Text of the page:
As a designer, this is one of my favorite times of year. The weather is beautiful and it’s so nice to swing by a Starbucks, pick up a venti skinny vanilla latte, and head over to the Willo District for the annual home tour. Walking through the neighborhood, it’s hard to remember I’m in Phoenix. The streets are surprisingly quiet for being situated between Thomas and McDowell, 7th Avenue and 1st Avenue, and it is refreshing to escape the ticky-tacky track home neighborhoods that I grew up in (sorry Dad!) There are Tudor Revivals, Ranches, Bungalows, and Spanish Missions, and while there are strict guidelines one must follow when renovating one of these homes, each has its own individual personality.
It is a personal ambition to one day own one of these homes (or a historic home elsewhere) and restore it to its former glory, much to the chagrin of many of my family members. It is intensely difficult, time consuming, and expensive to renovate a home, add to that the fact that many of these homes were built before the 1930 zoning ordinance, which means plumbing and electrical also need to be updated to current building codes, I understand their apprehension for me to take something like that on. But, what can I say?! I love historic homes! I, personally, am a fan of Ranch and Bungalow styles, especially Ranches, given their stronghold in our Southwestern history, but this year it was a Spanish Mission style home that caught my particular attention.
I recently studied the work of Luis Barragán, the 1980 Pritzker Prize winning Mexican architect who forever changed my understanding of the use of color. His poetic use of space, light, and especially color, and his deep Catholic faith, work together to create vibrantly intimate spaces for contemplation and prayer. I, myself, growing up Catholic and more recently becoming very involved with yoga, connected with his need for silent reflection and appreciated his theory that reflection does not require stark, staunch, sterile surroundings. His influence was very obvious in the color choices of the homeowners of 529 West Granada.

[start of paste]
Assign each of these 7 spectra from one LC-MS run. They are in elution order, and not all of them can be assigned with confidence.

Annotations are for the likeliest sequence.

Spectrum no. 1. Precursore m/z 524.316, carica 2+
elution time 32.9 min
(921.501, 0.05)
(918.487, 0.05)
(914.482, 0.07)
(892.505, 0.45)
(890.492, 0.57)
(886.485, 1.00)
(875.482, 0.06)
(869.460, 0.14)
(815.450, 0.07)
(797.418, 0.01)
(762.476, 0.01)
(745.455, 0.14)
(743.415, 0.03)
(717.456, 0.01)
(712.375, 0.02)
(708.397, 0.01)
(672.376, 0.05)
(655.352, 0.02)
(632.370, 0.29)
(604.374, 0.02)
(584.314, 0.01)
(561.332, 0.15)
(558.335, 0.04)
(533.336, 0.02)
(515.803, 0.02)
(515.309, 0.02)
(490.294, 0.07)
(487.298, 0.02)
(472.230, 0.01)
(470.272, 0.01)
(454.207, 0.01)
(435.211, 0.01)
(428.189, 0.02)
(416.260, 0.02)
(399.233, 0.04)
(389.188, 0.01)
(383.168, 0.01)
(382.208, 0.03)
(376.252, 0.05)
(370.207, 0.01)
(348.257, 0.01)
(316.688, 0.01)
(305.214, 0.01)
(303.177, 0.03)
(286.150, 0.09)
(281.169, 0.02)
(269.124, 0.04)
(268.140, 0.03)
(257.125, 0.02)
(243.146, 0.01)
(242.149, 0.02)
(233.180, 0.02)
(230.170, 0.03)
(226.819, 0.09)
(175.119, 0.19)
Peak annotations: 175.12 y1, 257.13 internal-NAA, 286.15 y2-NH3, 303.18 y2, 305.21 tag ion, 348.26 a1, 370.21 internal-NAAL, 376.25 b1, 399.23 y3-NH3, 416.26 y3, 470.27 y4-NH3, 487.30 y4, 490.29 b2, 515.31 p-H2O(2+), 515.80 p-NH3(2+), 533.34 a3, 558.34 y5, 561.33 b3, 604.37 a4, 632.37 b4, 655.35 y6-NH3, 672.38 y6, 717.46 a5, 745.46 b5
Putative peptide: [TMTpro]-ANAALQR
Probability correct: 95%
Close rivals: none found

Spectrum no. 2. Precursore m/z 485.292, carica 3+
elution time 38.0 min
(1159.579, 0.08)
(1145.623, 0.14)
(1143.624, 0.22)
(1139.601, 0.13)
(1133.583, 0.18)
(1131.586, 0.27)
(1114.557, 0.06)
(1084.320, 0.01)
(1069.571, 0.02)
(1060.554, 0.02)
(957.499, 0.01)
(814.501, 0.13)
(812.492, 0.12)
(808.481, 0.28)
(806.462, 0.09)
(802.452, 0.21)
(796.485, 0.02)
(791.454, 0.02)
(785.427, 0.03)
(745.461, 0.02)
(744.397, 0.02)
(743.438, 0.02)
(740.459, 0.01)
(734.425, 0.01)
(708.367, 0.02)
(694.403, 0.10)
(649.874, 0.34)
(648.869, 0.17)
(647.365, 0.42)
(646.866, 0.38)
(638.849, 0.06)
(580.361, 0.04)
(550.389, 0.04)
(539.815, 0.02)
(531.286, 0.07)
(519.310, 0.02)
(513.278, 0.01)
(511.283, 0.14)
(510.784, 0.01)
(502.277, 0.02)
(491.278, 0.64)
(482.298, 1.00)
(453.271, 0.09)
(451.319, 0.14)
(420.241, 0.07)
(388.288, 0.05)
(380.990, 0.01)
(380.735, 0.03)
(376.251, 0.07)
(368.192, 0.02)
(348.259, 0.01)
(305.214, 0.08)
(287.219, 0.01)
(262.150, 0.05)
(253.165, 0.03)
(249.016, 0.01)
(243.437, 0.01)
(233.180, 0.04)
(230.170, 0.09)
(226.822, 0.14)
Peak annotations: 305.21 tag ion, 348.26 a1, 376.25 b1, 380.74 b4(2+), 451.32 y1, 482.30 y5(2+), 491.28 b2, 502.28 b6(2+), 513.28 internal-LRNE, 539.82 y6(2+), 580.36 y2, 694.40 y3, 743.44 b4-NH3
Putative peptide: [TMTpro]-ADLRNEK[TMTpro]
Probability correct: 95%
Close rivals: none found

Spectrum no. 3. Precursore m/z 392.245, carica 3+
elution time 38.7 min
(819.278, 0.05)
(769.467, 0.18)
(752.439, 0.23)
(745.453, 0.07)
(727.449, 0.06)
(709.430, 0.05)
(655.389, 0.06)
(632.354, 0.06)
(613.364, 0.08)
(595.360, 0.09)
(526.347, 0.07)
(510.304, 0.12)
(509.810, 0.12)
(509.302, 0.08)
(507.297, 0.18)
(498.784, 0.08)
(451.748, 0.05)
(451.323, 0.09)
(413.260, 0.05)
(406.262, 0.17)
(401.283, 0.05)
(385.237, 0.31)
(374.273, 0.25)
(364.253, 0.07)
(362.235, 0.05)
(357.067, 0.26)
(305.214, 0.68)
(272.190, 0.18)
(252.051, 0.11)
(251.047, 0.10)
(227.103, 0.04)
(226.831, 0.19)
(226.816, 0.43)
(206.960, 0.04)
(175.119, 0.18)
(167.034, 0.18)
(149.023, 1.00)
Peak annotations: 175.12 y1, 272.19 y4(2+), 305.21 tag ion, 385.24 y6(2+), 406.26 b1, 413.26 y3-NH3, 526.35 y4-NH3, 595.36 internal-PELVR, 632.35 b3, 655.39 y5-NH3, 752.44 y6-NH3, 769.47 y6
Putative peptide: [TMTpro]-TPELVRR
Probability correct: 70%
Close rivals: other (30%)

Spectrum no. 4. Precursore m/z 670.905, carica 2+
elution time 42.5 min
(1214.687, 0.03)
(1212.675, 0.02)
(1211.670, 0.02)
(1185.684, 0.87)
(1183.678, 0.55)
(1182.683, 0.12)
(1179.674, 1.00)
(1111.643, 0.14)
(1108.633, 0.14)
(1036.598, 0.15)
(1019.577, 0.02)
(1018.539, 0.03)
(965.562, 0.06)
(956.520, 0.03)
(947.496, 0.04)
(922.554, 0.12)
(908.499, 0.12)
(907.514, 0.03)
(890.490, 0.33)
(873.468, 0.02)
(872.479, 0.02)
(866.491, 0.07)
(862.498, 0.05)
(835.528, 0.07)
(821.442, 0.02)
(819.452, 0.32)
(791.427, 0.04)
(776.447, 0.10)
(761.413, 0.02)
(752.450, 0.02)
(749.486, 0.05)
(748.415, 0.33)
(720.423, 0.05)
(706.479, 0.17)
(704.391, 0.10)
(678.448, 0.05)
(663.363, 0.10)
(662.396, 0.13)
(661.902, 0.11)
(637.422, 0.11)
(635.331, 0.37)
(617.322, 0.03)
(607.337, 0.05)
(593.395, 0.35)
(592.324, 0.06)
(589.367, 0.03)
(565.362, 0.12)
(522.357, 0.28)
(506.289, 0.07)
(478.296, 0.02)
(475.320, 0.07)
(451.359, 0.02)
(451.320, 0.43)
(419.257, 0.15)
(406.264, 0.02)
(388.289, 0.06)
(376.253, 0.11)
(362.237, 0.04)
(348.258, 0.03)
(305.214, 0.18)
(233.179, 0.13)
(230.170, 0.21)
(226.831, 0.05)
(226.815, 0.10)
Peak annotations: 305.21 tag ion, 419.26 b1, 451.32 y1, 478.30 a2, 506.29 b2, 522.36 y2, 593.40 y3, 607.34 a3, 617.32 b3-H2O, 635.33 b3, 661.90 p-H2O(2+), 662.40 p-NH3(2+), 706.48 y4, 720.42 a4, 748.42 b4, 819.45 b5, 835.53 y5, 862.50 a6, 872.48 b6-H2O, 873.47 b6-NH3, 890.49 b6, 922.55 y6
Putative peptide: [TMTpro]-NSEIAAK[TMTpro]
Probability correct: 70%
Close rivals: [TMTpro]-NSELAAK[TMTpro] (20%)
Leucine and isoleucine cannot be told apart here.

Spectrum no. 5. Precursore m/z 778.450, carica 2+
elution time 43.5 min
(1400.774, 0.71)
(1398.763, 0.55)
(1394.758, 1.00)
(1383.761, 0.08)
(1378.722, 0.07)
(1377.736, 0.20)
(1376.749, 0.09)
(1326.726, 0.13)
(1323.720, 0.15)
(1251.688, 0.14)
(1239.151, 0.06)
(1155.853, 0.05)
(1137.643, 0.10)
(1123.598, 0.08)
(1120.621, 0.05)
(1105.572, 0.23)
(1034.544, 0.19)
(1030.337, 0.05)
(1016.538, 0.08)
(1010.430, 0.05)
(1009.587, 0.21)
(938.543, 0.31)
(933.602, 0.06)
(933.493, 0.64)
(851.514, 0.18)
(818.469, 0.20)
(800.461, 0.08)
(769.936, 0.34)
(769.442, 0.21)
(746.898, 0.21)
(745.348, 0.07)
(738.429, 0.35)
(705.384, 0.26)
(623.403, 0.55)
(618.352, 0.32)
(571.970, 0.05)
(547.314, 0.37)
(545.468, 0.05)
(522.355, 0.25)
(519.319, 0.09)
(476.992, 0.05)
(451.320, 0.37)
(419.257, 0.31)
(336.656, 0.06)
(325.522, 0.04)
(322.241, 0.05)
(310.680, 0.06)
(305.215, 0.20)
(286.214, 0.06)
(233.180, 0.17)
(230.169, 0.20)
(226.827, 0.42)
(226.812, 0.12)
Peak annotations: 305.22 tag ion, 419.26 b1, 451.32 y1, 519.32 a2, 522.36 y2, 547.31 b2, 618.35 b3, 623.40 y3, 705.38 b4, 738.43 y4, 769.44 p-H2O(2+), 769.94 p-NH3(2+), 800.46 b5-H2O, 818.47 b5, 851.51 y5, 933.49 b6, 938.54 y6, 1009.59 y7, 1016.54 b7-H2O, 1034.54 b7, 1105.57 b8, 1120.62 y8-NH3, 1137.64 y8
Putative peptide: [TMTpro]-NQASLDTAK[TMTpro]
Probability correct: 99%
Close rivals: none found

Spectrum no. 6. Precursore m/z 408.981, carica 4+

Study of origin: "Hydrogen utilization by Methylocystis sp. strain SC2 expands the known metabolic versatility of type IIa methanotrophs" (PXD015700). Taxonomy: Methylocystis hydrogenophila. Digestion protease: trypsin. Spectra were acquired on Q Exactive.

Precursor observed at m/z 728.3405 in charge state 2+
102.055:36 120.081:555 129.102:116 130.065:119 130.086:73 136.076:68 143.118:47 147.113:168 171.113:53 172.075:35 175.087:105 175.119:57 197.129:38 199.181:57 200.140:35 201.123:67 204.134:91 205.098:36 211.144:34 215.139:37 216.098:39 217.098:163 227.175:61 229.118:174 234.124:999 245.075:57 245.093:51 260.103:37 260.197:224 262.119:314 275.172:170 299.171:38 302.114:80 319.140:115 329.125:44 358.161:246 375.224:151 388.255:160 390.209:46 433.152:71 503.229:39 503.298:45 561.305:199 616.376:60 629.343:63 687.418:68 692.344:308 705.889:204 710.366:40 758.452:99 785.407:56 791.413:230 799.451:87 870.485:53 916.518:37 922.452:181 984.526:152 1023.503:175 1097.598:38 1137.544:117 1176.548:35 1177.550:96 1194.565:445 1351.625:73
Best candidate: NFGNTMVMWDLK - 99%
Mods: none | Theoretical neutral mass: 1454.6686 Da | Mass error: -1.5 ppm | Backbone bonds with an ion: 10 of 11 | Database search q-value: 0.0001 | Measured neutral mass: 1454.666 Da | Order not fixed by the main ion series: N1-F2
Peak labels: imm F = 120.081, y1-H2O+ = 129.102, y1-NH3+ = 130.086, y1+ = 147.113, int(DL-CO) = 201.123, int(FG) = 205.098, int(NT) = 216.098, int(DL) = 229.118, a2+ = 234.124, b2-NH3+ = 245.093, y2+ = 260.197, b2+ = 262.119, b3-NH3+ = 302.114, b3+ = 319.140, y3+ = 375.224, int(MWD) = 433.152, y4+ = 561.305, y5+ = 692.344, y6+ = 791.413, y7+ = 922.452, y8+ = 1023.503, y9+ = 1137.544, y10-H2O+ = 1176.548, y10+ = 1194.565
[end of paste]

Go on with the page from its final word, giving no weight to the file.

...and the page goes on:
The home was built in 1936, and has beautiful architectural detailing on the interior, including original moulded doorways that lead visitors through a circular floor plan and back to the dining room that overlooks the interior courtyard – the 1930’s version of air conditioning – but it was the back yard that took my breath away. Unfortunately, the homeowner’s did not allow any photography, so I’ll do my best to describe it.
Being a historic home, the lot is big and the home itself is relatively small. The larger back yard allows for a compartmentalized sort of layout. By that I do not mean that it was closed off in any way, rather that there were separate and distinctive areas for different activities. The paved east side patio, perfectly set up for al fresco dining, had a backdrop of a beautiful stucco wall fountain, with glazed blue tiles – so indicative of Mexican design, and something eternally endearing to me – and cantera bowl. Now imagine it exploding with color. The vibrant warm gold of the stucco, the shimmer of the Arizona sun glittering off the water as it splashed quietly into its basin, the cool breeze that blew through the eastern side of the house.
It reminded me of a birthday dinner I recently attended at a friends’ home. The seven of us grouped around the long table, covered in and surrounded by the beautifully mis-matched accoutrement that one collects over time (eclectic, not cluster…); candlelight flickering off the glass of the decanter and our almost empty wine glasses; the clanking of silverware, laughter, gluttonous moans of joy over the incredible food, even a few happy tears. It was family. Communal and intimate. It may be coincidental that the home is also a historic home – a Bungalow that also has been injected with vibrant color, reflecting the lives and hearts of its inhabitants.
The personal reflection in a home is one of my favorite challenges when working with clients. Yes, people hire designers because they may not know what they want or how to get it, but I believe (and not all of us do) that someone else’s home has nothing to do with me or my taste. I want to create spaces that are the visual interpretation of my clients; a sentiment I share with the greatly missed Barragán.